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Australian shares plunged more than 3.5 per cent to their heaviest loss since the early months of the pandemic after surging inflation triggered fierce overseas selling across the long weekend.

The S&P/ASX 200 closed at a 16-month low after falling almost 5.3 per cent at the open. The benchmark trimmed its loss to 246 points or 3.55 per cent by the close.

The rout left no sector unscathed. Declines ranged from 1.7-1.9 per cent for traditional havens up to 5.2 per cent for the rate-sensitive tech sector.

What moved the market

Fragile investor sentiment on Wall Street shattered on Friday night just as Australians began a long weekend. An uptick in US consumer prices gave the lie to tentative hopes that inflationary pressures peaked in March.

The reaction was brutal as financial markets priced in higher rates and a greater risk of recession. The Dow booked back-to-back falls of around 880 points. The S&P 500 slumped 6.7 per cent in two tranches into a bear market.

The ASX wasted no time playing catch-up. The ASX 200 collapsed into a technical correction, defined as a close more than 10 per cent below a recent peak. The index ended the session 12.4 per cent off last year’s all-time high.

“The ASX 200 had its worst day since the pandemic and is now clinging on to 6600 support for its dear life. Bears were clearly taking no prisoners with all sectors in the red,” City Index senior market analyst Matt Simpson said.

“The ASX had some catching up to do in regards today’s selloff, after a 3-day weekend. And it certainly did its best to make up for lost time,” he added.

The fear among investors is that the global economy will become collateral damage to the war on inflation. The Federal Reserve gathers tonight for a two-day policy meeting and is expected to increase its target rate by up to 75 basis points tomorrow night.

“A number of analysts fear that the Fed will have to lift rates by 75 basis points (0.75 per cent) at the next policymaking meeting on Wednesday rather than 50bp. And further, the worry is that the Fed will have to be more aggressive with lifting rates at future meetings, raising the risk of a recession occurring over coming months,” CommSec chief economist Craig James said.

While the Australian economy is expected to fare better, supported by strong commodity prices and weaker inflation, it will not be immune to global pressures.

UBS today joined other forecasters in lowering its full-year outlook. The broker cut its calendar-year GDP forecast to 3.9 per cent from a previous prediction of 4.1 per cent. Next year’s growth is also expected to be smaller.

The cost of long-term borrowing in Australia climbed today to its highest in eight years. The yield on ten-year government bonds broke above 4 per cent for the first time since 2014. Yields were below 1.1 per cent less than a year ago.

Winners’ circle

Just eight ASX 200 component companies eked out gains. Medical device developer Polynovo was a clear winner with a rise of 7.79 per cent. Domino’s Pizza gained 2.03 per cent. Corporate register Computershare edged up 1.55 per cent.

Incitec Pivot added 0.29 per cent, APA Group 0.26 per cent and ResMed 0.2 per cent.

Uniti Group and Crown Resorts were cushioned by takeover offers. Uniti tacked on 0.41 per cent. Crown finished unchanged.

Outside the index, record monthly output lifted gold miner Westgold 3.86 per cent. The miner produced 25,100 ounces of gold from its Bryah and Murchison operations.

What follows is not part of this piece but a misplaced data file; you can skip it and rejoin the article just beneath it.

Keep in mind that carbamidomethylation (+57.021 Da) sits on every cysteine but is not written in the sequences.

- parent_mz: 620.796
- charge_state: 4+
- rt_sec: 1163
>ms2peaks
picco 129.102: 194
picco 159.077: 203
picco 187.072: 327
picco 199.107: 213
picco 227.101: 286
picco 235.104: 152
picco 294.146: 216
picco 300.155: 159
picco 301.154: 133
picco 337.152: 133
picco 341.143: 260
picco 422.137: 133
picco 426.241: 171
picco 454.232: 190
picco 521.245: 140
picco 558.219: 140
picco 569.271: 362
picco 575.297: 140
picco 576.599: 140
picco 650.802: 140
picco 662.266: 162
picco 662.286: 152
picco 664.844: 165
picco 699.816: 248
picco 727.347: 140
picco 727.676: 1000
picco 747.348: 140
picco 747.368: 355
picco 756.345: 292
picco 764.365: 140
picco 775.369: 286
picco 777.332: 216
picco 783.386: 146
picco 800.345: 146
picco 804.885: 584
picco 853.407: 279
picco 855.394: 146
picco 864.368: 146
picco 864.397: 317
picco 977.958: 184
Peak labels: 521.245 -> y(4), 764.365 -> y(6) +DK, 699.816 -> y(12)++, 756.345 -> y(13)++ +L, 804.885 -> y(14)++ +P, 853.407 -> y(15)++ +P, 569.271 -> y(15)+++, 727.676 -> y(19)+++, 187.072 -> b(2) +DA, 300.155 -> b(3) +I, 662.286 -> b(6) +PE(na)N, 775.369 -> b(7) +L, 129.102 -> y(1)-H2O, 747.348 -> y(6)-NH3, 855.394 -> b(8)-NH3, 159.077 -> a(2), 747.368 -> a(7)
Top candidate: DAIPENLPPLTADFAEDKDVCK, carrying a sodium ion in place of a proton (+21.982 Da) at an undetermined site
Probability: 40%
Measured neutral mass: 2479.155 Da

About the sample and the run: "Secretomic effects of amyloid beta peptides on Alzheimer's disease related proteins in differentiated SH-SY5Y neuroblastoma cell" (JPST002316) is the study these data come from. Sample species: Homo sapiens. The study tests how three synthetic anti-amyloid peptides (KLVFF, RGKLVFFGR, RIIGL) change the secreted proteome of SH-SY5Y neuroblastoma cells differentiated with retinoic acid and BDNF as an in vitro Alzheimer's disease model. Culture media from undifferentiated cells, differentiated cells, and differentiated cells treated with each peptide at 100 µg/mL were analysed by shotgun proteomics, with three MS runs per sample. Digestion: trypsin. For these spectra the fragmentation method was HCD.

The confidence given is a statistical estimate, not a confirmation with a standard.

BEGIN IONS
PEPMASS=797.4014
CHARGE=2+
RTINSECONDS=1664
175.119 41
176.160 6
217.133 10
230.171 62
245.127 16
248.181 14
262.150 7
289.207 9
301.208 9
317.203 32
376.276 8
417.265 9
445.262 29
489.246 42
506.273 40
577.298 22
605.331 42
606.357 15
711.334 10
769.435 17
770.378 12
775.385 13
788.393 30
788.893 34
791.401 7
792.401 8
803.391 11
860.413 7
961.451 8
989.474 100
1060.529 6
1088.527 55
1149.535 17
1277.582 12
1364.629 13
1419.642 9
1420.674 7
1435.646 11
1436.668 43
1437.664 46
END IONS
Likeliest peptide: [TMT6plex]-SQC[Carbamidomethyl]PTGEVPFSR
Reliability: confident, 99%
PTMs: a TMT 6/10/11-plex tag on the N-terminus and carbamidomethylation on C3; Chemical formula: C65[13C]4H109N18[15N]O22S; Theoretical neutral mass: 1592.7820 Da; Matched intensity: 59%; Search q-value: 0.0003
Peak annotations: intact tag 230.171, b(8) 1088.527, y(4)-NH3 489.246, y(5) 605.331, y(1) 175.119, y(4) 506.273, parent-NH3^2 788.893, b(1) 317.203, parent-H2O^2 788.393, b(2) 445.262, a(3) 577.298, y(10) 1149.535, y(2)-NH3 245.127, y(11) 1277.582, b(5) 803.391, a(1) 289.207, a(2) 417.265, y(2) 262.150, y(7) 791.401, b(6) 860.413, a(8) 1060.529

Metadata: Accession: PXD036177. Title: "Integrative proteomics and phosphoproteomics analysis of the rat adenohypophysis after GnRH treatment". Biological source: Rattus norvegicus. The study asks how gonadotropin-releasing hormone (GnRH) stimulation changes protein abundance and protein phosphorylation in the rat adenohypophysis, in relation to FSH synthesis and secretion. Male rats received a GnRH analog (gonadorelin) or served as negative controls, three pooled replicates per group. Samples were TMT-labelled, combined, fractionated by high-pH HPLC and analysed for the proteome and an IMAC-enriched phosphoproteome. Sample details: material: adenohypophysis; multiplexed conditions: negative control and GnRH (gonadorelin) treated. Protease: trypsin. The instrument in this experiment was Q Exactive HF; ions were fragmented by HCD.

Lithium miner Lake Resources resisted wider pressure on the sector, rising 13.57 per cent.

ResApp surged 50 per cent after global giant Pfizer raised its offer for the Australian digital health firm. Day trader favourite Athena Resources swung to a gain of 21.74 per cent.


The tech sector enjoyed a tailwind from record-low rates during the pandemic, but is now paying the price. The sector has shed 46 per cent of its value since November.

Afterpay parent Block plunged 15.07 per cent to an all-time low on the ASX. BNPL rival Zip Co slumped 15.87 per cent to a six-year low. Novonix shed 8.04 per cent, WiseTech 6.03 per cent and Life350 5.72 per cent.

Among the mining majors, Fortescue Metals sank 8.48 per cent, BHP 4.24 per cent and Rio Tinto 4.18 per cent. Chalice Mining dived 14.2 per cent.

A contract with the US Department of Defense shielded Lynas Rare Earths from the worst of the selling. The miner’s US subsidiary signed a follow-on contract for US$120 million to establish a heavy rare earths separation facility in the States. The share price cut its loss to 0.47 per cent.

The big four banks lost between 2.75 and 4.6 per cent. US-facing businesses were also hit hard. James Hardie slid 6.88 per cent, CSL 2.7 per cent and PointsBet 9.65 per cent.

A record month failed to prevent a 52-week low for Viva Leisure. The health club operator cracked $10 million in monthly revenue for the first time in May. The share price fell 6.94 per cent.

Adelaide Casino operator SkyCity Entertainment eased 1.95 per cent after forecasting a return to profit. The gaming group expects a full-year net profit of $3.5-$7 million on earnings of $135-$140 million.

Other markets

In Asia, the regional Dow declined 1.39 per cent. China’s Shanghai Composite gave up 0.51 per cent, Hong Kong’s Hang Seng 0.13 per cent and Japan’s Nikkei 1.49 per cent.

US futures rebounded from four days of falls. S&P 500 futures firmed 48 points or 1.27 per cent.

Oil continued to weather the storm. Brent crude edged up 36 US cents or 0.3 per cent to US$122.63 a barrel.

Gold fell further below a three-week low. The yellow metal eased US$3.50 or 0.2 per cent to US$1,828.30 an ounce.

The dollar bounced 0.36 per cent to 69.66 US cents after losing roughly 2.5 cents across the long weekend.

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